Thursday, 14 February 2013

The foreign worker dilemma

Foreign labour curbs may hurt Singaporean workers
THERE has been a lot of discussion on the impact that hiring foreign workers has on the local workforce.

Many feel that making it too easy to bring in foreign labour will compromise the job prospects of Singaporeans.

To a certain extent, this may be true, but it is not always the case.

I work for an American company that is very specialised in the building and construction industry. I am in charge of the engineering and design department, which I started 10 years ago for this company in Singapore.

I started out with two Singaporeans and two permanent residents (PRs). Now, I have a team of 16 engineers and designers, half of whom are Singaporeans and PRs.

Over the past 10 years, I have been trying to employ only Singaporeans, as hiring foreigners is difficult and involves a long application process that may take months at the very least.

But there are very few Singaporeans who are trained in this line of work, which is not only very specialised but also requires long and tedious dedication.

Most Singaporeans do not seem to be interested in this kind of work - even when we are willing to pay them more than what we pay foreigners.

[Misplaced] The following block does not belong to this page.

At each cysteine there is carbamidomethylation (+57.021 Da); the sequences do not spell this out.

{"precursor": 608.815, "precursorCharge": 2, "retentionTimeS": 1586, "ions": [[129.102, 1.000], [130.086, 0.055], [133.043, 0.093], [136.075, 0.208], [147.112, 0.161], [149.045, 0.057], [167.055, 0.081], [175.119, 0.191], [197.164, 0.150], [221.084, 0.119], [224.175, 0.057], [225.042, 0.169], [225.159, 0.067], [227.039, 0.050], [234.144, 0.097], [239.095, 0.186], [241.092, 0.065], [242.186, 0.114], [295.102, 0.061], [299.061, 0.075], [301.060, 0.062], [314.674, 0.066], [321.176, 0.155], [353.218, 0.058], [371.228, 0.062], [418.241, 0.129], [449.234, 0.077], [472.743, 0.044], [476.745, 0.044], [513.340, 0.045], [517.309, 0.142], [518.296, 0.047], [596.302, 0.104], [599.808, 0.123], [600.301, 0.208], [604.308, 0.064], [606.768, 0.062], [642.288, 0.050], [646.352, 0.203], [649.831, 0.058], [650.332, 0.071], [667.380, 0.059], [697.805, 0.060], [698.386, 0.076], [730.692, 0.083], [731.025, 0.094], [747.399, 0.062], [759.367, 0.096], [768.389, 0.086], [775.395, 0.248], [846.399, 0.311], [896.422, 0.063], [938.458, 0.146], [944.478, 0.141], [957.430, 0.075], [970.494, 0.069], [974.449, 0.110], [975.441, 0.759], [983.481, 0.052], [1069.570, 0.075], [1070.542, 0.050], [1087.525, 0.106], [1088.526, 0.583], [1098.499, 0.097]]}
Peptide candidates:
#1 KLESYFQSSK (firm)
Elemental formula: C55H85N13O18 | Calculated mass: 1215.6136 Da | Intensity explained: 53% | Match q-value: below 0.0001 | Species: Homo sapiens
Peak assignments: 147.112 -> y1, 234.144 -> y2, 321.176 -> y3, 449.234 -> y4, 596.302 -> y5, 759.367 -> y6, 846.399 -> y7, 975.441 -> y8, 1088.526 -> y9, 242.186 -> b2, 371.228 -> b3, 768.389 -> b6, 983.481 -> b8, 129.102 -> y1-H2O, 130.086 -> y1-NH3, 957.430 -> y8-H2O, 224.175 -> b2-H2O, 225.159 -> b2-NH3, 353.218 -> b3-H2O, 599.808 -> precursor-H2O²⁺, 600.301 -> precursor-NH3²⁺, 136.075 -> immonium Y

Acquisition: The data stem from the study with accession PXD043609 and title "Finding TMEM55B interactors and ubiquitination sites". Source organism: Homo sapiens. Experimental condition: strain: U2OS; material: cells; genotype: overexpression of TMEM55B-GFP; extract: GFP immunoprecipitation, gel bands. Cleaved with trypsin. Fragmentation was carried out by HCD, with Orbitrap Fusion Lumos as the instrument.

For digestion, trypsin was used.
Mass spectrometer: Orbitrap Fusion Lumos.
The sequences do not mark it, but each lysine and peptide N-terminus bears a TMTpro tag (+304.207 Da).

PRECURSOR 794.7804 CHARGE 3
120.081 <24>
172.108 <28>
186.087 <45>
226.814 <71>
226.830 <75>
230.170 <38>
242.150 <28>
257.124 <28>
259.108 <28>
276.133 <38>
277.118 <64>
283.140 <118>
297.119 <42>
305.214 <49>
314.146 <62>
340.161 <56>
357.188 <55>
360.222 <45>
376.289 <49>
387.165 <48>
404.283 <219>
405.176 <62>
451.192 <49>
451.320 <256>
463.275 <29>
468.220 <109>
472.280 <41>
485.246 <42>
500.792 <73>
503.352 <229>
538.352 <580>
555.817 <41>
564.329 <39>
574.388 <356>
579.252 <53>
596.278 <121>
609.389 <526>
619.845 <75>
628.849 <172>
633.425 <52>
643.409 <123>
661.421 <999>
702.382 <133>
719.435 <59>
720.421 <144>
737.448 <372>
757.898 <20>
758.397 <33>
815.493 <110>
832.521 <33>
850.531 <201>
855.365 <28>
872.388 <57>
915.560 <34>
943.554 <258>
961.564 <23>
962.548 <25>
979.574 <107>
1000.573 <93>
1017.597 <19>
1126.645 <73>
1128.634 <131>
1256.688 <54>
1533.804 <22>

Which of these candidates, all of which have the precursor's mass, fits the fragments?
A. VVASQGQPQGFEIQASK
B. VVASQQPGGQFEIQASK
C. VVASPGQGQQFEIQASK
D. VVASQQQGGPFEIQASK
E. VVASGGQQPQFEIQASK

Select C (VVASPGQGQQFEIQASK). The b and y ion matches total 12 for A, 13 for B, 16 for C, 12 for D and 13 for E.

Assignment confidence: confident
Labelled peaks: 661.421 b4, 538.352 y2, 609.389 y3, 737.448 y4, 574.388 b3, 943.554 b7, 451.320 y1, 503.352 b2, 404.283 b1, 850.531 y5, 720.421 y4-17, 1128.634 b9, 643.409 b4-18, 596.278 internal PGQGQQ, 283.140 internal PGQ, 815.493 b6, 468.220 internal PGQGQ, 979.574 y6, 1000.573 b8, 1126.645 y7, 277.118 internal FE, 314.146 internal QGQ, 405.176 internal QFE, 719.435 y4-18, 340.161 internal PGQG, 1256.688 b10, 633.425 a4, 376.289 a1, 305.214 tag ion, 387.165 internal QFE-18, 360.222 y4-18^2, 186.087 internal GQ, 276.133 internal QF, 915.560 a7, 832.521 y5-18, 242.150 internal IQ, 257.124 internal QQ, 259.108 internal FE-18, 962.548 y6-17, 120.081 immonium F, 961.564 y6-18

Because of this, I had no choice but to bring in qualified people from countries around the region like the Philippines, Myanmar and Malaysia.

Lately, the Ministry of Manpower (MOM) has been rejecting the employment pass and work permit re-applications of our existing foreign workers.

This is making it untenable for businesses like ours to continue in a market where we are unable to find the right manpower. Ultimately, we would have to cease operations and move to another more business-friendly location.

What this means is that the Singaporeans who make up half of my department will lose their jobs. This also means that a company that is top in this particular industry will be forced out of Singapore, and take along with it the high-value technology that is essential in Singapore's quest for modernisation.

The country will lose out and its regional neighbours will benefit.

The MOM should not react in a knee-jerk manner to discontent on the ground. It should look closely at the points brought up by business leaders in the various fields.